Washington Wizards fall to 0-10 with 101-100 overtime loss at Atlanta
By Michael Lee,
Wizards reserve Martell Webster scooped in Kevin Seraphin’s miss and sprinted to the locker room with his teammates trailing behind, gleefully celebrating what appeared to be the first victory of the season. The jubilation was tempered by anticipation, because though officials had ruled that the basket was good, they had to review.
Nene stayed on the court, lowered his head and waited.
“I was praying,” Nene said.
Back in the locker room, Wizards players crowded around a television and watched the video replay on an endless loop. They all came away believing that Webster had released the shot before time expired — until referees determined the ball was still in Webster’s hands as the buzzer sounded. The Wizards had to accept a 101-100 overtime defeat to the Atlanta Hawks, and that they are the 13th team in NBA history to open a season with 10 consecutive losses.
“It’s upsetting. This one hurts the most, because we should’ve won,” Bradley Beal said. “Not even counting the buzzer-beater. In general, we were out-competing them, out-battling them and we just came up short.”
The deflating defeat concluded a wild emotional swing that started with Seraphin making an open baseline jumper to give his team a 100-98 lead with 7.3 seconds remaining. Then Hawks guard Kyle Korver made his fifth three-pointer of the game with 1.9 seconds remaining, putting Atlanta up by a point and giving the Wizards a final, desperate possession. Then it turned once more, when it seemed Webster had spared them, only to be dealt one final dose of dejection in place of that elusive first win.
“At first they counted it, and then they came back and said it’s not good. I don’t know how they can do that,” Coach Randy Wittman said. “Our video shows it was good. Obviously, there must be two different videos.”
Seraphin led the Wizards with 21 points and Nene gave the Wizards a reminder of what they’ve been missing since the season began, but he was unable to help his teammates in overtime with Wittman holding him to a time limit.
After missing the past three months with plantar fasciitis in his left foot, Nene made his season debut and scored 12 points and grabbed one rebound in 20 minutes that significantly changed the complexion of the game. His impact was felt most in the final minutes of regulation, when he played impressive defense on Hawks forward Josh Smith, getting a steal that led to an A.J. Price layup, then drawing an offensive foul.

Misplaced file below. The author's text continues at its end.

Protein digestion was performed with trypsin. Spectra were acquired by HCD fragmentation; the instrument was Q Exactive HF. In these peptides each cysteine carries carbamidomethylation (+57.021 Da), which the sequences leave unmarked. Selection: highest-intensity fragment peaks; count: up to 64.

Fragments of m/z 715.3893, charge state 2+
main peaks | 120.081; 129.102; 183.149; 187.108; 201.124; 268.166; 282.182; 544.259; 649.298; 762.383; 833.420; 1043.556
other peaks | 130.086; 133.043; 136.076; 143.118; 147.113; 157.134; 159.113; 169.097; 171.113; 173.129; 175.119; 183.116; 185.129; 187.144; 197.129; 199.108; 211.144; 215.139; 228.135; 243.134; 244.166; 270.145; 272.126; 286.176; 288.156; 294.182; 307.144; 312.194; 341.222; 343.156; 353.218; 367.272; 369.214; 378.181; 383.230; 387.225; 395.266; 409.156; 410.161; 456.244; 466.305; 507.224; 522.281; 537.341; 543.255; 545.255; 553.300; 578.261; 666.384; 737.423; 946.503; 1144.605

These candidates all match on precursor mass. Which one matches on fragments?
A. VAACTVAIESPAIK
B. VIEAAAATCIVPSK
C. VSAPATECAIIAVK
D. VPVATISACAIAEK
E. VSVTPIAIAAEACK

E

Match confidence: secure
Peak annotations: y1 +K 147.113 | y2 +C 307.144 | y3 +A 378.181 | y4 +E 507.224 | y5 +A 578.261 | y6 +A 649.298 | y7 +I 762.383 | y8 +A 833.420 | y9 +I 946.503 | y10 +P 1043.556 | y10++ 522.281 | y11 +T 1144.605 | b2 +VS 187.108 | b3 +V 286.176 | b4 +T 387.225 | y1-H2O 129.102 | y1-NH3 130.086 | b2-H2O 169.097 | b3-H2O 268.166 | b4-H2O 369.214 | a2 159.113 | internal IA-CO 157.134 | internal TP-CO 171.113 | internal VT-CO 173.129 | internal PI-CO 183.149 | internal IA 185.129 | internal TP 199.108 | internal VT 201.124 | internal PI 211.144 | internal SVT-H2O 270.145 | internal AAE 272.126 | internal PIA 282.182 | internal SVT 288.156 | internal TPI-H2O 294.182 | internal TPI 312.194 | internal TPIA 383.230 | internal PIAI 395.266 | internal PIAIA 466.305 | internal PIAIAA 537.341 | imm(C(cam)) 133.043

Nene didn’t just influence the game statistically. He opened the floor for his teammates to get open shots and also made smart decisions, such as running to the ball late, getting fouled and going to the foul line. Nene made one of two free throws to give the Wizards a 90-88 lead with 10.3 seconds left, but he fouled Hawks guard Devin Harris, who tied the score. The Wizards then had a poor possession near the end of regulation, which resulted in a contested fallaway jumper by Shaun Livingston.
The extra period started with Seraphin missing an open dunk and Beal picking up his sixth foul. But after Smith (25 points) made a layup, the Wizards outscored Atlanta, 8-2, and took a 98-94 lead when Trevor Ariza (12 points, 15 rebounds) made a three-pointer with 2 minutes 25 seconds remaining.
Al Horford (15 points, 10 assists) converted a layup to get the Hawks even at 98 with 19 seconds remaining. The Wizards’ penultimate possession was a well-executed play for Seraphin, who made an 18-footer and couldn’t hold back his excitement as he ran back down the floor. “I thought, ‘We got it,’ ” Seraphin said.
But they didn’t have it, and won’t have another chance to claim that first win until Saturday, when they host the Charlotte Bobcats at Verizon Center.
Wittman didn’t know he would have Nene available an hour before the game. Speaking on his pregame radio show, Wittman said Nene wasn’t going to play. But a few minutes earlier, Nene was in the locker room getting dressed, putting on knee pads and tights, and proclaiming himself ready. Though he only had one full practice, Nene said he would rely on “experience and faith” against the Hawks.
Wittman called on Nene to enter the game with 2:23 remaining in the first quarter and the Wizards trailing, 23-15. Nene pointed toward the sky and immediately made a difference when he buried a foul line jumper. He then drew a foul and made two free throws, and drew a crowd to give Webster enough room to bury an open three-pointer. The Wizards outscored the Hawks, 11-5, in Nene’s first four-minute stint with the team and the energy didn’t dry up when he sat.
The Hawks appeared to have broken the game open late in the third period, as they took a 66-55 lead when Korver made back-to-back three-pointers. Wittman again called on Nene and the game quickly swung toward the Wizards once again. Nene drove right to the basket, got fouled and made two free throws to trigger a 9-0 run that came with the benefit of just one field goal.
More on the Wizards and the NBA: Box score: Hawks 101, Wizards 100 (OT) NBA scoreboard NBA standings NBA statistics